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Geochemistry and geochronology of Late Triassic volcanic rocks in the Chiang Khong region, northern Thailand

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Abstract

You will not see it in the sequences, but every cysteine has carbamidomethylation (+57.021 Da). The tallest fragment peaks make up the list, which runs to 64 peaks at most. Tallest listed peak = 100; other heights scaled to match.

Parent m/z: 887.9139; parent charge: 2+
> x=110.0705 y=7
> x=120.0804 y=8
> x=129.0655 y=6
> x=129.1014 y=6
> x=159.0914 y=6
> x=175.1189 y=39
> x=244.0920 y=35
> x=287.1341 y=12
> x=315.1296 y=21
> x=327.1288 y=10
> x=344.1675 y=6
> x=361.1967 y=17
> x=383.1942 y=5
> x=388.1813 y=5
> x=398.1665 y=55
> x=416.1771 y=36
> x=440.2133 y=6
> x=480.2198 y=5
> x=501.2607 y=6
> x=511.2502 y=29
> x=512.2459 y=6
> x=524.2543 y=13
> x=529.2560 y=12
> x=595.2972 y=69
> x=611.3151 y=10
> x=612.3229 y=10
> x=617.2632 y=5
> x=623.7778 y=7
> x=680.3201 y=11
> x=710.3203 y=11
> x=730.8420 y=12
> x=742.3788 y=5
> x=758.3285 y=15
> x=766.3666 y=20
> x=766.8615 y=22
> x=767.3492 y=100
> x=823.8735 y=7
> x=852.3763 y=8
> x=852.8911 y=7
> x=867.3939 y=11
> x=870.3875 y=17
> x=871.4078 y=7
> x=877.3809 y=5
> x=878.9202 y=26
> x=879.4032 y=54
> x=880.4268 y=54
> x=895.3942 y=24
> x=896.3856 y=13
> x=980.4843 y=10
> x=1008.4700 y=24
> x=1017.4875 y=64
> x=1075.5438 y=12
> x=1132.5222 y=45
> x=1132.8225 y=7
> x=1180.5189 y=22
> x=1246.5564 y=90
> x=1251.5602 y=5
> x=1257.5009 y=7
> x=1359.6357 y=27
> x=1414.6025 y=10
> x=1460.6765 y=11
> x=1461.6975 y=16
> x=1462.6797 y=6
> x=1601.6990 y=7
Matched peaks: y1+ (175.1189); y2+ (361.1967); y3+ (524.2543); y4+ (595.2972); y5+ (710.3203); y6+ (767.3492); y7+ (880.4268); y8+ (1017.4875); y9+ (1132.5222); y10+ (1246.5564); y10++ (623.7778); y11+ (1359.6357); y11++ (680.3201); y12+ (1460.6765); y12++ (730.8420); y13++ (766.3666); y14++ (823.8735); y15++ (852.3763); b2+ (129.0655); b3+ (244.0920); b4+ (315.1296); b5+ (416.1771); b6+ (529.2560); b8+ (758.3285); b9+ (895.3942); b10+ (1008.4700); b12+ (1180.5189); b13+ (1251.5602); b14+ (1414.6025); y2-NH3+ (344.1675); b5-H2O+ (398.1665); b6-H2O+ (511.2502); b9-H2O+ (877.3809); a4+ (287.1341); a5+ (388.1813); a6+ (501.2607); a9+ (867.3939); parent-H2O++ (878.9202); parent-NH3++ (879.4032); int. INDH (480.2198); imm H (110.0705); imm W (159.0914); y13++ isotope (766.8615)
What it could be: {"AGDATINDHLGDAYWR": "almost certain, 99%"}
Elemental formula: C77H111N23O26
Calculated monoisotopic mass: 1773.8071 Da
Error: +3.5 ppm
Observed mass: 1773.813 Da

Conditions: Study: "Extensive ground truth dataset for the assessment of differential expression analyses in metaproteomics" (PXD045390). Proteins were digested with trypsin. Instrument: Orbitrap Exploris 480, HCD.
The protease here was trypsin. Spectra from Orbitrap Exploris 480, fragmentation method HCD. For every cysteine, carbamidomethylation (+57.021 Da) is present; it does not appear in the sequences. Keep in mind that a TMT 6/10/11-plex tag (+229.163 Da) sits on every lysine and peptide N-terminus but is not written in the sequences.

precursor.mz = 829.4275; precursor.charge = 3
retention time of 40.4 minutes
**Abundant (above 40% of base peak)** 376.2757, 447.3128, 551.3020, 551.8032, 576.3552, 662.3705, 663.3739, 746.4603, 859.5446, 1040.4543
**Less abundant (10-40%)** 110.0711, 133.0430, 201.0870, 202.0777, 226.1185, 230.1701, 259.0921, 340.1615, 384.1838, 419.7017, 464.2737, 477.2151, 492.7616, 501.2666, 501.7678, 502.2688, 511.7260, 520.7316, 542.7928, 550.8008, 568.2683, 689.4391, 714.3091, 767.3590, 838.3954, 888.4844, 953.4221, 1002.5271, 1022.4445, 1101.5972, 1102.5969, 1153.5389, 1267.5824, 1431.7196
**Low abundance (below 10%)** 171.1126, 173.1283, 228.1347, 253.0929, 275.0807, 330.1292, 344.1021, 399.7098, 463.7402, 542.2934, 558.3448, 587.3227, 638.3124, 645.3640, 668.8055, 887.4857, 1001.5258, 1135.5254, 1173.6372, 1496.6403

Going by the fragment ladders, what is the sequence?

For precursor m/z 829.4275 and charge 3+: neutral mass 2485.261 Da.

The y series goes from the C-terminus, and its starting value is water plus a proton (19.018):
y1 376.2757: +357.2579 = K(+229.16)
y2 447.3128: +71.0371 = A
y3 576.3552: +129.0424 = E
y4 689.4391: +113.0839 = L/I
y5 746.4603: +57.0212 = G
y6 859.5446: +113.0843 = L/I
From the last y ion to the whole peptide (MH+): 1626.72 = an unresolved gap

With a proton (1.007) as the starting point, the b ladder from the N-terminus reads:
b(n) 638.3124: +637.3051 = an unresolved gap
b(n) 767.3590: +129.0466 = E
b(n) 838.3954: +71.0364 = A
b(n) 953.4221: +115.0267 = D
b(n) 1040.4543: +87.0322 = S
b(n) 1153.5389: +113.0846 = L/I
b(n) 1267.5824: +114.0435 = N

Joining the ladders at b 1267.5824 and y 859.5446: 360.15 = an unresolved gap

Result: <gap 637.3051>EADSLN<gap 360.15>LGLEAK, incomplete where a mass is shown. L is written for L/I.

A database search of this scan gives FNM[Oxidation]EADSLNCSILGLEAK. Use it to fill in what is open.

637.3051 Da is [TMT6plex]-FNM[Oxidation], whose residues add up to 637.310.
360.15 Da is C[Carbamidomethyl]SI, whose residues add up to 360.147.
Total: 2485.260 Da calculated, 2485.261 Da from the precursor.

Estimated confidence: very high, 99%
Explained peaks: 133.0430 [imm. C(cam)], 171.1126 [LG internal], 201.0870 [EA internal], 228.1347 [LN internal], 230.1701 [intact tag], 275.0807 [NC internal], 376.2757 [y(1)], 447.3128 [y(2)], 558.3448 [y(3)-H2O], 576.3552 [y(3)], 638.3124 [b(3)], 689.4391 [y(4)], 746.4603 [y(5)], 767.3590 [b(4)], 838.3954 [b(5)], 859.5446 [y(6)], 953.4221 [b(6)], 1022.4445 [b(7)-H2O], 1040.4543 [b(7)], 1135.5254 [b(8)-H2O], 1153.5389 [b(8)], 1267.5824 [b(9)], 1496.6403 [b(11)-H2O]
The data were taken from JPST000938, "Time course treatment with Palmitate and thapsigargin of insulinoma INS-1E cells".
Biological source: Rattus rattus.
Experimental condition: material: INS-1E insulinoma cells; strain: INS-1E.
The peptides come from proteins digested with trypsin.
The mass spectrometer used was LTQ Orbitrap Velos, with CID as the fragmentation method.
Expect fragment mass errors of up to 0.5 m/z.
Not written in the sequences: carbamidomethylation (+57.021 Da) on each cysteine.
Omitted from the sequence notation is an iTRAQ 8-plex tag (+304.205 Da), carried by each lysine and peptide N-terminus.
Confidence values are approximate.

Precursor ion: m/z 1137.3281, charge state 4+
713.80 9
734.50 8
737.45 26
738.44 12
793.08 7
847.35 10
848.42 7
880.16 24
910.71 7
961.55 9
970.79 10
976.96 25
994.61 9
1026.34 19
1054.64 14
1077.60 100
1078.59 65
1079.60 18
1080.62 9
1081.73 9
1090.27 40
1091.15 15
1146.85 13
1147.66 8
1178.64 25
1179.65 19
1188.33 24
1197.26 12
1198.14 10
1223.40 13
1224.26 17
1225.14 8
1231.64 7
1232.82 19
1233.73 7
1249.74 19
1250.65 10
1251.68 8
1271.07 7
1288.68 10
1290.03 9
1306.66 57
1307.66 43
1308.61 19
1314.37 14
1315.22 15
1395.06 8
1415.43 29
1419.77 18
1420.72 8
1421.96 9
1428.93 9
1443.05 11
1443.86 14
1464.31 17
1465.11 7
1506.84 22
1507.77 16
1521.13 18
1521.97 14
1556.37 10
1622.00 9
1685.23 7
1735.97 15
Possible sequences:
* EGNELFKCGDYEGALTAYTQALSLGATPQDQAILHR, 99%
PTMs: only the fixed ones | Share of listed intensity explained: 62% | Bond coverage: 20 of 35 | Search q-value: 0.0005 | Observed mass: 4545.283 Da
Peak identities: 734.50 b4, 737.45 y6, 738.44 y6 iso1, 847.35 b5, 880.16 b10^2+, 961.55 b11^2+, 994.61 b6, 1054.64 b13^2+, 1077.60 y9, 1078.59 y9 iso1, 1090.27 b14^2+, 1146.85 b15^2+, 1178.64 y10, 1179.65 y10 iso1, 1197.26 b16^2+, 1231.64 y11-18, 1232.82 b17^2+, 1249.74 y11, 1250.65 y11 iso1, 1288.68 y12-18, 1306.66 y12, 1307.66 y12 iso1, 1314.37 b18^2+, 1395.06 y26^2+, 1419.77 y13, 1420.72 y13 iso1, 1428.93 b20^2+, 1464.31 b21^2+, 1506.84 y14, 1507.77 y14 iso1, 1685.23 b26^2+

The Chiang Khong segment of the Chiang Khong–Lampang–Tak Volcanic Belt is composed of three broadly meridional sub-belts of mafic to felsic volcanic, volcaniclastic, and associated intrusive rocks. Associated sedimentary rocks are largely non-marine red beds and conglomerates. Three representative Chiang Khong lavas have Late Triassic (223–220 Ma) laser ablation inductively coupled mass-spectroscopy U–Pb zircon ages. Felsic-dominated sequences in the Chiang Khong Western and Central Sub-belts are high-K calc–alkaline rocks that range from basaltic to dominant felsic lavas with rare mafic dykes. The Western Sub-belt lavas have slightly lower high field strength element contents at all fractionation levels than equivalent rocks from the Central Sub-belt. In contrast, the Eastern Sub-belt is dominated by mafic lavas and dykes with compositions transitional between E-mid-oceanic ridge basalt and back-arc basin basalts. The Eastern Sub-belt rocks have higher FeO* and TiO2 and less light rare earth element enrichment than basalts in the high-K sequences. Basaltic and doleritic dykes in the Western and Central sub-belts match the composition of the Eastern Sub-belt lavas and dykes. A recent geochemical study of the Chiang Khong rocks concluded that they were erupted in a continental margin volcanic arc setting. However, based on the dominance of felsic lavas and the mainly non-marine associated sediments, we propose an alternative origin, in a post-collisional extensional setting. A major late Middle to early Late Triassic collisional orogenic event is well documented in northern Thailand and Yunnan. We believe that the paucity of radiometric dates for arc-like lavas in the Chiang Khong–Lampang–Tak Volcanic Belt that precede this orogenic event, coupled with the geochemistry of the Chiang Khong rocks, and strong compositional analogies with other post-collisional magmatic suites, are features that are more typical of volcanic belts formed in a rapidly evolving post-collisional, basin-and range-type extensional setting.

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